“Contagious Fire” in Occupied Los Angeles

Early Monday morning, over 10 police officers fired 120 rounds at Winston Hayes, an unarmed man driving an SUV, who they had been chasing through a residential area in Compton. “The deputies had been told in radio calls that a man in a white SUV had fired shots about 11:51 p.m. and was a possible suspect in a shooting…Deputies started pursuing Hayes because his truck was similar to the one in [the] radio broadcast.” And undoubtedly the fact that he was black made it a lot easier to shoot a man driving a similar car to that driven by a man who was a “possible suspect.” Hayes and one officer were injured and bullets went into “at least five homes” in the area. An analysis of this shooting in the context of long term institutionalized police violence against people of color was given by Dylan Rodriguez, Assistant Professor at the Department of Ethnic Studies at UC Riverside on Uprising Radio this morning.

The LA Times, instead of treating this debacle, which was caught on video, as the crime it is, portrays things from the perspective of the Sherriff’s Department, which is “attempting to improve the way it handles incidents involving large numbers of deputies.”

According to the Times, “Investigators believe the shooting could be an example of ‘contagious fire,’ in which officers in different positions open fire because others are shooting.” Imagine the scenario: cops start shooting; cops hear shooting; cops shoot more to “defend themselves” from shooting. 120 rounds. All fired by the cops, not Hayes, who stayed in his SUV and made his way slowly down the road. Hayes could be the guy who was a “possible suspect,” but they weren’t sure. When he refused to stop his car, a platoon of cops felt like it was OK to wipe him out–because of course it was him, an unarmed black man, they imagined was shooting back at them, not their fellow officers.

Let’s examine this “contagious fire” excuse. Let’s assume that indeed the shooting escalated because the officers thought (correctly) that the firing (that they were doing) was endangering their own lives, so they (stupidly) fired more shots in an effort to end the shooting. By this logic, the fact that there was shooting going on justified an increase in shooting.

This is analagous to the “liberal” view that the US occupation of Iraq is justified because of insurgent violence. We have an insurgency (bullets) that wasn’t there before the US (cops) got there, and which increases in strength everytime the US (cops) commits new atrocities (fires guns). This provides an excuse for the US (cops) to maintain its presence and arrest and kill more Iraqis (continue firing guns). Like “contagious fire” the US occupation of Iraq is a cause and result of the insurgency. Seen in this light, it makes even more sense to me that the US should get out of Iraq ASAP.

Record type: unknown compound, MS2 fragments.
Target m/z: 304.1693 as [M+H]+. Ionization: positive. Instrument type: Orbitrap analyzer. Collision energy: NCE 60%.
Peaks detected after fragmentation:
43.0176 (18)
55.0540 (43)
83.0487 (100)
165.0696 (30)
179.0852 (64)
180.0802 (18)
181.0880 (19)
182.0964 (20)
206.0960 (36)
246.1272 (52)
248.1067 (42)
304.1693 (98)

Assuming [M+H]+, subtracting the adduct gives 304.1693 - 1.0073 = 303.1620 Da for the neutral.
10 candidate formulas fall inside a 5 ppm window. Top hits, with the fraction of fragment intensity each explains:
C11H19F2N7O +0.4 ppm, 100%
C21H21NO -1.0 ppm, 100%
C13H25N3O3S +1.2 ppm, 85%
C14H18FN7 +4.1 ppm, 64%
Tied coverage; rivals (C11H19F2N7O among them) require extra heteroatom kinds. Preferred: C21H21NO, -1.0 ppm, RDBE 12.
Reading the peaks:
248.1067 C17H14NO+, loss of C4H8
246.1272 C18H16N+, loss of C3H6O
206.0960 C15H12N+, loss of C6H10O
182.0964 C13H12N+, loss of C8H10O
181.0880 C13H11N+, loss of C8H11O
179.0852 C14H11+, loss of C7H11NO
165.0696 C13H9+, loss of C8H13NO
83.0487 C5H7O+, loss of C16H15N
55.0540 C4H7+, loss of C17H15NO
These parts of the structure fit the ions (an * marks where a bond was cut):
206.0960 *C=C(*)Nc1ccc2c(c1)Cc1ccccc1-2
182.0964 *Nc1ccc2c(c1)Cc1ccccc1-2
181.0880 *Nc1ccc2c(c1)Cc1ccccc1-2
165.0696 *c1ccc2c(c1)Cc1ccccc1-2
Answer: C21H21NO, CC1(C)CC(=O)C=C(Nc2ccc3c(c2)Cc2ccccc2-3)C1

And the police who shot at Winston Hayes should never be allowed to carry guns again.


International Law and the Rogue Superpower: The Bombing of Kosovo

Presented at the 1999 Independent Commission on War Crimes during the Bombing of Yugoslavia

The notion that humanitarian violations can be redressed with random destruction and killing by advanced technological means is inherently suspect. This is mere pretext for our arrogant assertion of dominance and power in defiance of international law.

-Walter J. Rockler, a Washington lawyer who was also a prosecutor at the Nuremberg War Crimes Trial (letter to the Chicago Tribune, 23 May 1999).

I advocate world government because I am convinced that there is no other possible way of eliminating the most terrible danger in which man has ever found himself. The objective of avoiding total destruction must have priority over any other objective.

-Albert Einstein, Bulletin of the Atomic Scientists, February 1948

International Law

What is international law? Should people interested in a just society care about it? Defining international law is in theory easy: “International law consists of rules and principles which govern the relations and dealings of nations with each other.”1 In practice, however, things may be different. Some, such as Robert Harris, an adviser to Margaret Thatcher, believe that questions of international law “are essentially frivolous…International law is essentially at any time what the states say it is.”2 Clearly Harris does not mean all states, since such a system would not be “frivolous.” Implicit in his statement is that international law is what powerful states allow. This cynical notion avoids the real issues. In my belief, international law provides a set of constraints on powerful states, which exist to ensure that they are held morally responsible for their actions. The framework of international law is not always respected, nor is it even enforceable for the most powerful states. It does, however, require states to justify themselves; at the very least the framework provides a basis for critical analysis of the actions of states. Using the meager democratic structures which exist, as well as the media, such critical analysis can lead to movements for revolutionary change.